If you attended the Mountain West Arts Conference earlier this month, you might have thought the Utah Cultural Celebration Center was peddling cigarettes. Because yes, that was a cigarette vending machine you saw, but one that has been transformed to sell something hopefully as addictive: art.
Last month, the Utah Division of Arts & Museums purchased Utah’s first Art-o-mat®, the creation of Artists in Cellophane (AIC), ), an organization based in North Carolina that encourages “art consumption by combining the worlds of art and commerce in an innovative form.” AIC believes art should be progressive, yet personal and approachable. As they say in their mission statement: “What better way to do this, than with a heavy, cold, steel machine?”
There are currently 100 active machines in various locations throughout the country. The Division of Arts & Museum’s newly purchased model will be housed primarily at the Rio Gallery in the Rio Grande Depot for twelve months while it’s under an exclusivity contract. After that, the division will lease it to other organizations in Utah on a first-come, first-served basis.
When Lynnette Hiskey, Director of Utah Arts & Museums heard about Art-o-mat®, she knew she had to bring one to Utah. “We’re always looking for innovative ideas to get people excited about art and this is such a fun and easy way to buy artwork. We hope it will prompt an appreciation for art and encourage people who have never collected before to become more familiar with the power behind original artwork and begin to seek and want it more.”
At Utah’s Art-o-mat® debut at the Mountain West Arts Conference in early May, forty-six conference goers fed the machine a five dollar bill for a cigarette box-sized work of art. Utah’s machine holds work by eleven artists. Each artist includes a brief description of what’s inside such as “earrings with a twist” or “alcohol ink painting” and the works are as varied as you might imagine. Julie Fisher, Executive Director of the Utah Department of Heritage and Arts chose a little robot with movable arms and legs and Gretchen Dietrich, Executive Director of the UMFA bought a barcode flip book. There were painted ceramic tiles, earrings, and small paintings.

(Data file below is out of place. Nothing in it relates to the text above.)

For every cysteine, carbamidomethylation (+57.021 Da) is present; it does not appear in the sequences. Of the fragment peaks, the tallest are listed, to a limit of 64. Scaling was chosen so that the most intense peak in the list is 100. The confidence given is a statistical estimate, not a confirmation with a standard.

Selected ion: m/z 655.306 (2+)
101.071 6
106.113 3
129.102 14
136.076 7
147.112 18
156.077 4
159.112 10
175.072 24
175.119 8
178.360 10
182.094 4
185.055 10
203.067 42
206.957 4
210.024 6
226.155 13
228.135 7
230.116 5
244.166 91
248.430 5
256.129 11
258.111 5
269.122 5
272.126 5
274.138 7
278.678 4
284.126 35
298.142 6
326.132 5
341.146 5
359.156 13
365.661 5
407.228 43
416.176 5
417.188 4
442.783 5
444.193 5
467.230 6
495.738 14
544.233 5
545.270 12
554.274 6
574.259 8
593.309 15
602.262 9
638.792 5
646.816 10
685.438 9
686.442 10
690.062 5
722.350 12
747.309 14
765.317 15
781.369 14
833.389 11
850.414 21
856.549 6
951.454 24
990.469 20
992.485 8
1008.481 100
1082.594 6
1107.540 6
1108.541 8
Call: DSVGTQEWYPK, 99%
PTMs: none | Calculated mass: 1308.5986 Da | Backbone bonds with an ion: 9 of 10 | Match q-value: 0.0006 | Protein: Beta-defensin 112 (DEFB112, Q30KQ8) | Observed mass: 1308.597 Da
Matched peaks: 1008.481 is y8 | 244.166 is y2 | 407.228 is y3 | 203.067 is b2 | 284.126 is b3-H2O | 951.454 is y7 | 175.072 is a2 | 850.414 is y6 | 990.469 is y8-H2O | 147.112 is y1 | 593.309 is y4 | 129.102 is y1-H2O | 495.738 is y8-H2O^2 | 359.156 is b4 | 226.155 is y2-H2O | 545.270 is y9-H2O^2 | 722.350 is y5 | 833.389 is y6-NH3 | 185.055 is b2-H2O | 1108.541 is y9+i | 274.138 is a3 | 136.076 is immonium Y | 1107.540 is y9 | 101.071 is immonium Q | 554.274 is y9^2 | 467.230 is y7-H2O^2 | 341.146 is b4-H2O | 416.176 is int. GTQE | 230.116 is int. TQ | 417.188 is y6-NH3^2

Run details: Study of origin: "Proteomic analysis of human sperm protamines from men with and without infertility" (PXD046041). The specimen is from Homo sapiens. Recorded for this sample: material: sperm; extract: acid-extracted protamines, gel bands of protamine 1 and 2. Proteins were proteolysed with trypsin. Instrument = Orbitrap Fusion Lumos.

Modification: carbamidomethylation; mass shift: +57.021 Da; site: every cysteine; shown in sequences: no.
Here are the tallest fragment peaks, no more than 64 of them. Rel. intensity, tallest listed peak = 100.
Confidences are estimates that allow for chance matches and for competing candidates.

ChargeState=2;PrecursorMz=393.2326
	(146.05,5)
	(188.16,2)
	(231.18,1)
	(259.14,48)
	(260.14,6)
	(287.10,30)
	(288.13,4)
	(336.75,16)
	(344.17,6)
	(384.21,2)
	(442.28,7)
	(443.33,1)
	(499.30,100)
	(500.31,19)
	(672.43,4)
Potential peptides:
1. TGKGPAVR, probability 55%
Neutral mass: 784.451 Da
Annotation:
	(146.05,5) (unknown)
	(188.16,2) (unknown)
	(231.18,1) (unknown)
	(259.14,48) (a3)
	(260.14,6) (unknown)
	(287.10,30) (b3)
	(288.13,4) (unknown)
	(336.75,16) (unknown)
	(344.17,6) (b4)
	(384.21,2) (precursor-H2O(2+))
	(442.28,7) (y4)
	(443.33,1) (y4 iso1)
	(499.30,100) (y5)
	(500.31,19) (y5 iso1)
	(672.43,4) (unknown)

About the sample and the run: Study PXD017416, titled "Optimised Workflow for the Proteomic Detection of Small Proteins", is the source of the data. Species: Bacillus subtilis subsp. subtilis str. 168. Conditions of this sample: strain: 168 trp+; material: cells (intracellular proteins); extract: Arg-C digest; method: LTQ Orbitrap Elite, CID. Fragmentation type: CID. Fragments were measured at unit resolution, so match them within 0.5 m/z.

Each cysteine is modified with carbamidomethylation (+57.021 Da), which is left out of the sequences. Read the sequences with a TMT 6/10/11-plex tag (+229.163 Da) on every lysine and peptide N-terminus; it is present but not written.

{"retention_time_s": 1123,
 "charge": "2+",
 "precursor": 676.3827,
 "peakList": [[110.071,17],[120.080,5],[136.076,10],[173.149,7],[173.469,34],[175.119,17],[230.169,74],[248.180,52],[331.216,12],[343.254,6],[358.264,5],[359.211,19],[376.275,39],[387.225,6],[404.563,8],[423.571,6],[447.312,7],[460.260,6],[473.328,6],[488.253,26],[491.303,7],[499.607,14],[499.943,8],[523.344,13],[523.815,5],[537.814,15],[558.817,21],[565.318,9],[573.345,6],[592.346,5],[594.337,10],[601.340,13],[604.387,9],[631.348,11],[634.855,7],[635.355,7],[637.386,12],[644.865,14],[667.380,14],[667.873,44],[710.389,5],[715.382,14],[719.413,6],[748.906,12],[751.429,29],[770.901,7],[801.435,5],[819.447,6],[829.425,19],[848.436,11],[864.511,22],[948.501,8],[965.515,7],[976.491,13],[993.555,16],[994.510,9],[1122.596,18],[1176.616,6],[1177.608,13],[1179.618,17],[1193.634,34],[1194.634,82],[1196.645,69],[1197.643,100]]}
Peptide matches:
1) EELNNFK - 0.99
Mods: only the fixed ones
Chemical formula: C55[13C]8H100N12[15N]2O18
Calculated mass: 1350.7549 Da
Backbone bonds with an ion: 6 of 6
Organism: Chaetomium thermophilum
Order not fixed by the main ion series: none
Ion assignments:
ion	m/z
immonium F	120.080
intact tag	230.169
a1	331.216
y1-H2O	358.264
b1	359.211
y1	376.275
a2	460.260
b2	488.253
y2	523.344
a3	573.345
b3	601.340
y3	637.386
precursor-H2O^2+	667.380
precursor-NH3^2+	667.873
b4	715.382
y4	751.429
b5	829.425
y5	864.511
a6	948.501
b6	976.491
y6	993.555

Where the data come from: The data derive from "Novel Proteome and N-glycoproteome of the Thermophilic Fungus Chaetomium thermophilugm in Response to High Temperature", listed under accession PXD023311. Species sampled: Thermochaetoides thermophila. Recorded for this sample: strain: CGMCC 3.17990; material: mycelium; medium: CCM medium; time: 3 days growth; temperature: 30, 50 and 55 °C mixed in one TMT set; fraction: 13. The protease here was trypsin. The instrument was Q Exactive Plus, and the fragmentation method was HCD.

Lola Beatlebrox, a grant writer from Peoa, found the instant art addicting. “When I pulled the knob, I felt such anticipation because I was not exactly sure what to expect. But I was not disappointed. I got a little robot. Then I put another $5 in and got a little landscape. Another zip of the five bucks and I got a portrait – all the size of a cigarette box and all a glimpse into the artists’ heart. It was like Christmas in May.”
There are around 400 contributing artists from ten different countries currently involved in the Art-o-mat® project and AIC says it is always searching for fresh work. Artists are asked to submit their art for review and if they are chosen, Art-o-mat® pays them to create work that will then be distributed to machines all over the country. Each piece includes a small paper about the artist along with their contact information so the new collector can learn more about the artist. The Division of Arts & Museums hopes Utah artists will participate so our local talent can be represented in the project.
The idea of vendible art is Artists in Cellophane’s answer to encouraging more art collectors. By combining the worlds of art and commerce in an innovative, yet approachable (and affordable) form, perhaps more people will take that first step to appreciating the handmade item. And there’s somewhat of a Pavlovian response when you hear paper unwrapping. It’s the same with the sound of a bag of potato chips being torn open, a box of Cracker Jacks being shaken, or the sound of cellophane revealing a new piece of art; without even having to turn around and look, your brain sends a message that says, “I want one of those.”
To learn more about Art-o-mat® and how to get your artwork into the hands of people across the country, visit www.artomat.org
Categories: Visual Arts